The objective of this Phase II proposal is to build a new submersible hyperspectral absorption spectrophotometer for ocean color biogeochemical and optical closure research. The proposed instrument will employ an integrating cavity design with spectral filters for removal of fluorescence effects from absorption, and excitation-emission measurement. The integrating cavity has distinct advantages over current commercial in-situ spectrophotometers in having enhanced sensitivity in a compact form factor associated with a very long pathlength, while also eliminating substantial scattering errors that are the largest source of bias for the dominant in-situ absorption instrument currently on the market, the WET Labs AC-s. While absorption spectra are the primary inversion product of ocean color remote sensing, providing a direct link to net primary production, the oceanographic community currently has no in-situ sensor for algorithm development and validation that measures absorption spectra with acceptable accuracy.
The proposed instrument employs the following components: (i) an integrating sphere to maintain accuracy in the presence of particle scattering; (ii) broadband Xe arc lamp source to cover spectral range from 300nm to 750nm; (iii) spectral filters for rejection of fluorescence by phytoplankton pigments and dissolved organic material; (iv) dual spectrometers for measuring signal within integrating sphere as well as the source spectrum; (v) integrating sphere is designed with continuous fluid flow and bubble clearance in mind; and (vi) a solid absorption standard calibration is proposed to make highly accurate measurements in the field.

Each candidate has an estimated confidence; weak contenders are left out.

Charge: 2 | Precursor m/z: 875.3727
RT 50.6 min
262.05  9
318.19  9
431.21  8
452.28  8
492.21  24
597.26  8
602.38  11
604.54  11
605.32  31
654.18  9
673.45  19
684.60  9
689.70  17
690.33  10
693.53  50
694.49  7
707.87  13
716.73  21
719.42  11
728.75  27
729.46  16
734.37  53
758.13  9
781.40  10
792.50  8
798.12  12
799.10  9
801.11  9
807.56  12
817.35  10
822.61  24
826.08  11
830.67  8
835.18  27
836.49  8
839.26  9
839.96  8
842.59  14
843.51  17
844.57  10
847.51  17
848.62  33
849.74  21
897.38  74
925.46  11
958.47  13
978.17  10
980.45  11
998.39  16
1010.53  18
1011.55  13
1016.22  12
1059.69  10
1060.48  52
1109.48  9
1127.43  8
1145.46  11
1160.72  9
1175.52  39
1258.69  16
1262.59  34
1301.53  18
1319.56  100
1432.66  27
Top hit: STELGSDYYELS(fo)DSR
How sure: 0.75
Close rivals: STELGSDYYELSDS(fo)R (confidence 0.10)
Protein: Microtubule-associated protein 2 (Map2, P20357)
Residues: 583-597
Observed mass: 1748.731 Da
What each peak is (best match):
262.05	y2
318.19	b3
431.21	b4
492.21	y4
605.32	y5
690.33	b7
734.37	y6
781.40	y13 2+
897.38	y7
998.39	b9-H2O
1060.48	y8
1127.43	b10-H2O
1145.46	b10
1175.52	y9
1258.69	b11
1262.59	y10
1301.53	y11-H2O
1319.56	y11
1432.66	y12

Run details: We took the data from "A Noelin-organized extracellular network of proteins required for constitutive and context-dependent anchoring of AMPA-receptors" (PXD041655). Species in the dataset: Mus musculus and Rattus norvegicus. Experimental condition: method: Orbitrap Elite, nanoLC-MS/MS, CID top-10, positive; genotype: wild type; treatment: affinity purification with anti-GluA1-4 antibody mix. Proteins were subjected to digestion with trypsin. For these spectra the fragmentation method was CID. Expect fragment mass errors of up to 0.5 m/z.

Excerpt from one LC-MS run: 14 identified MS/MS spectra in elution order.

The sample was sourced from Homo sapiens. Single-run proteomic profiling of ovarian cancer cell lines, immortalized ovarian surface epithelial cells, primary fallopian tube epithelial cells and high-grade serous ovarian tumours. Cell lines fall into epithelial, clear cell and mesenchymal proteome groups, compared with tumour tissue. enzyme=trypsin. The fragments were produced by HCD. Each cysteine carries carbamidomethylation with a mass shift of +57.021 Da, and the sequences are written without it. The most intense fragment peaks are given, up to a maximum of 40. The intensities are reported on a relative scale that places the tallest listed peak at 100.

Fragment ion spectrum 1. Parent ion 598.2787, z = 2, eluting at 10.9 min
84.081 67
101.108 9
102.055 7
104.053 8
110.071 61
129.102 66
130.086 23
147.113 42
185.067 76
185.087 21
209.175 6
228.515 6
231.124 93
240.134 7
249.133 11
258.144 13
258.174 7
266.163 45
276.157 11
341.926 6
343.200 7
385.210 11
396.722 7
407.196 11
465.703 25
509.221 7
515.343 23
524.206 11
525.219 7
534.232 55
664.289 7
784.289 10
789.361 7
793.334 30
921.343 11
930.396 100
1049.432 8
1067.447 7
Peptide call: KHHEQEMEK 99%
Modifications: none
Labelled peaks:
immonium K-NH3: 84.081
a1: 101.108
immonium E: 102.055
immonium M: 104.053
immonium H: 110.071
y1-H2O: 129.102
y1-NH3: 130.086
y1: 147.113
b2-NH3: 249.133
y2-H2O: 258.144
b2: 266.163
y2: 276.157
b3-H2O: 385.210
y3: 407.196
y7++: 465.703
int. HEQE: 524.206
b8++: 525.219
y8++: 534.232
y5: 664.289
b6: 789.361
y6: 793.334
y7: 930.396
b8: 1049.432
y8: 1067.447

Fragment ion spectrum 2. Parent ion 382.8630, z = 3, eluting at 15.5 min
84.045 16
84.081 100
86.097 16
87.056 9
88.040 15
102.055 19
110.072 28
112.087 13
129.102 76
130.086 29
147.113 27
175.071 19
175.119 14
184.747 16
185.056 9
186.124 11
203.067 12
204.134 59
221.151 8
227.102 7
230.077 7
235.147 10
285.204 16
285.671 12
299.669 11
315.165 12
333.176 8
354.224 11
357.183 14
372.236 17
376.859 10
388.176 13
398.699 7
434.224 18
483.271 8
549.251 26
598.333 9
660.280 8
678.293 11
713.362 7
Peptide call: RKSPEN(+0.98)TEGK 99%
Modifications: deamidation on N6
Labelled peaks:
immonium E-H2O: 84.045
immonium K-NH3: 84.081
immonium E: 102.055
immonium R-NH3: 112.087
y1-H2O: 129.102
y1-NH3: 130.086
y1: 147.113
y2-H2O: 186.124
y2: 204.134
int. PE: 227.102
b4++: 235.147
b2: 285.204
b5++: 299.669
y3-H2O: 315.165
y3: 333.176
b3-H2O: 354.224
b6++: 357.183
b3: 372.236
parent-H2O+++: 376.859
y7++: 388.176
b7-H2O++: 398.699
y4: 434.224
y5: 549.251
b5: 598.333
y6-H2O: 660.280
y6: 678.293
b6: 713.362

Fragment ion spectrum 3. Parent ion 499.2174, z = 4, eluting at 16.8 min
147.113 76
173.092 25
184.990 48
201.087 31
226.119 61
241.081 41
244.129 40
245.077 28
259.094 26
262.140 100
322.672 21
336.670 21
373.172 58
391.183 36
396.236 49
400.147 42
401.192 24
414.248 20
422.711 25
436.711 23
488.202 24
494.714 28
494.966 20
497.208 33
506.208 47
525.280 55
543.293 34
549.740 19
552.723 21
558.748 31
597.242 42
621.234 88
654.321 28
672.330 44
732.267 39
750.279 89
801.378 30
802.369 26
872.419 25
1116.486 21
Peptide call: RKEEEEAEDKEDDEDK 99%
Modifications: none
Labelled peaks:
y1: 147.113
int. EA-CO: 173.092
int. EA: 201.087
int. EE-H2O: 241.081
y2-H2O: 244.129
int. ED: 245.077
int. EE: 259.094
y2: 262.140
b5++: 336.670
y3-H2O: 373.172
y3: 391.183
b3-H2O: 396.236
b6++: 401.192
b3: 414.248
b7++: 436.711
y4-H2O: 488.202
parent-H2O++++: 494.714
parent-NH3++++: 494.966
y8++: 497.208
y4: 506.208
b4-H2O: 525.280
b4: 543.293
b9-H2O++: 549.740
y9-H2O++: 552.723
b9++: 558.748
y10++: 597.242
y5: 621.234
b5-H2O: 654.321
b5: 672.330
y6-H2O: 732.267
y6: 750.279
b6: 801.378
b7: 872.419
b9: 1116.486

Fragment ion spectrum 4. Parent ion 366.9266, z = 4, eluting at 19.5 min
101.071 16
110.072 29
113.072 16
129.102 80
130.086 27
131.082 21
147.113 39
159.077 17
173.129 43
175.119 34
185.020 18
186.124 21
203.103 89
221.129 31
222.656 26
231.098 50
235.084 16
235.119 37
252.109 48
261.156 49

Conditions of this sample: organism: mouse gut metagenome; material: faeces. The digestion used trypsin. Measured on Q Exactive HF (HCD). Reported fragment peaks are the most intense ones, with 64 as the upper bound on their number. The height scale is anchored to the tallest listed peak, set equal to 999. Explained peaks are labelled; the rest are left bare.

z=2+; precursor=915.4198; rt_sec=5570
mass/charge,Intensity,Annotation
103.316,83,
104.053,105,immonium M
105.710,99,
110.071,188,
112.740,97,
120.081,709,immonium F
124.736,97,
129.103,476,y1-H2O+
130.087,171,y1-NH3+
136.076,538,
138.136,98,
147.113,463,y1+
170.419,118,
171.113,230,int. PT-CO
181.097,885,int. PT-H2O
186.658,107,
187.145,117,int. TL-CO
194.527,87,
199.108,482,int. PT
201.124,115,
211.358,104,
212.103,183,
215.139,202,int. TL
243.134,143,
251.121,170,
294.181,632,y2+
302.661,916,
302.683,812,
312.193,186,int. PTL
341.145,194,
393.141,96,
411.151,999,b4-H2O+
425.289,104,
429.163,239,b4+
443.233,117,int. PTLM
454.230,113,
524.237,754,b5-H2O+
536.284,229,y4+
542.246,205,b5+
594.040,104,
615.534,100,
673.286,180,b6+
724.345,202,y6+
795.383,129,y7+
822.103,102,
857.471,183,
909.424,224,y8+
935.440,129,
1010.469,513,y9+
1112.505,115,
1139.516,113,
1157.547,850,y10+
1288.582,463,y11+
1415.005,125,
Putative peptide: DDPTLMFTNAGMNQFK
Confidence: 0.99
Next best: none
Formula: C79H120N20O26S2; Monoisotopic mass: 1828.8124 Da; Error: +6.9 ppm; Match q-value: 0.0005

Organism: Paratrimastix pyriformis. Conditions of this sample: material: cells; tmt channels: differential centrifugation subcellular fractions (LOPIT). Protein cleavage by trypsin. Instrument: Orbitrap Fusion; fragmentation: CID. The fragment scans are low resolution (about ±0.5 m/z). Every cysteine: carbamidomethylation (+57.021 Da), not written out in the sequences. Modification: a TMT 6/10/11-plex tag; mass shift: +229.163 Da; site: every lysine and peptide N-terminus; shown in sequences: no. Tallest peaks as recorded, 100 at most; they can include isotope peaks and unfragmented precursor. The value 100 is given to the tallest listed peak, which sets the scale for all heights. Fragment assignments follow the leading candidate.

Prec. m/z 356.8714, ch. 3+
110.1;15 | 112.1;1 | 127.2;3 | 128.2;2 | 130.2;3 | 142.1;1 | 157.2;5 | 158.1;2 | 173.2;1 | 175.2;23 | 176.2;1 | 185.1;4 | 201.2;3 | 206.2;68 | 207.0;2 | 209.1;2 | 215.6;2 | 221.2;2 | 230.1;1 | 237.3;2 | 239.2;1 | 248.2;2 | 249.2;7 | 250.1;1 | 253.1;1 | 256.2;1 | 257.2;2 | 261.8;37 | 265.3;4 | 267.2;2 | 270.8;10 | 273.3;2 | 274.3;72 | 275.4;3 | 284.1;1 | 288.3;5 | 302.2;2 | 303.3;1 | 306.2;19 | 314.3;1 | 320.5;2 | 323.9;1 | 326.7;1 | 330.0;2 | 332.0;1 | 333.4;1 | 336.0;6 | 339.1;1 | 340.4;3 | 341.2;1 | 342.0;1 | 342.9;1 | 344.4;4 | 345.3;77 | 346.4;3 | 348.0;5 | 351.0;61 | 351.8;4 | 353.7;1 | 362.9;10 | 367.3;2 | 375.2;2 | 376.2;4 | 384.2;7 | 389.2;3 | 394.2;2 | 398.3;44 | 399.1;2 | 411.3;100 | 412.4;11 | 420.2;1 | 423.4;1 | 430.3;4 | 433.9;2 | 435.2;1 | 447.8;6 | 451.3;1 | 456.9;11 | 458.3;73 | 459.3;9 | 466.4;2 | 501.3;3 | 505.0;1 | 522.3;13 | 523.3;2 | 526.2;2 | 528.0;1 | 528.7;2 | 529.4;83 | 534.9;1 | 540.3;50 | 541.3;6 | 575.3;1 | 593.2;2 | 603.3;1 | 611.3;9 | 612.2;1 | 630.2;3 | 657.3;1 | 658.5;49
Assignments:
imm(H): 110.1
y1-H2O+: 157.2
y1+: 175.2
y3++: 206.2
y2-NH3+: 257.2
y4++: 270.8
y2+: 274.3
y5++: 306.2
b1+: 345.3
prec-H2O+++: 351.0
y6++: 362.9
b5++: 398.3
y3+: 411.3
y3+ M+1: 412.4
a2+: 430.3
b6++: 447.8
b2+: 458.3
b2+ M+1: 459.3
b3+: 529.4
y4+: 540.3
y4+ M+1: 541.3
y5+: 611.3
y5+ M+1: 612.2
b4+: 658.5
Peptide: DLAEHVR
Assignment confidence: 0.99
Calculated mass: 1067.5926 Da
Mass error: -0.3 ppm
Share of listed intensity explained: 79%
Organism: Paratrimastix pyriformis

NASA scientists and funded researchers working on ocean color algorithm development and cal/val, are currently hindered by a lack of ground truth spectral IOP data. The oceanographic community currently has no in-situ sensor for algorithm development and validation that measures absorption spectra with acceptable accuracy. As hyperspectral remote sensing becomes more widespread, and in preparation for the hyperspectral PACE ocean color missions, development of this system is very timely.
Like the NASA applications, the target market for the proposed instrument is government scientists and agency-funded researchers utilizing optical measurements in ocean science, biogeochemistry, and ocean color algorithm development and cal/val. An in-situ instrument for measuring hyperspectral absorption without the confounding effects of scattering and fluorescence would see wide applicability.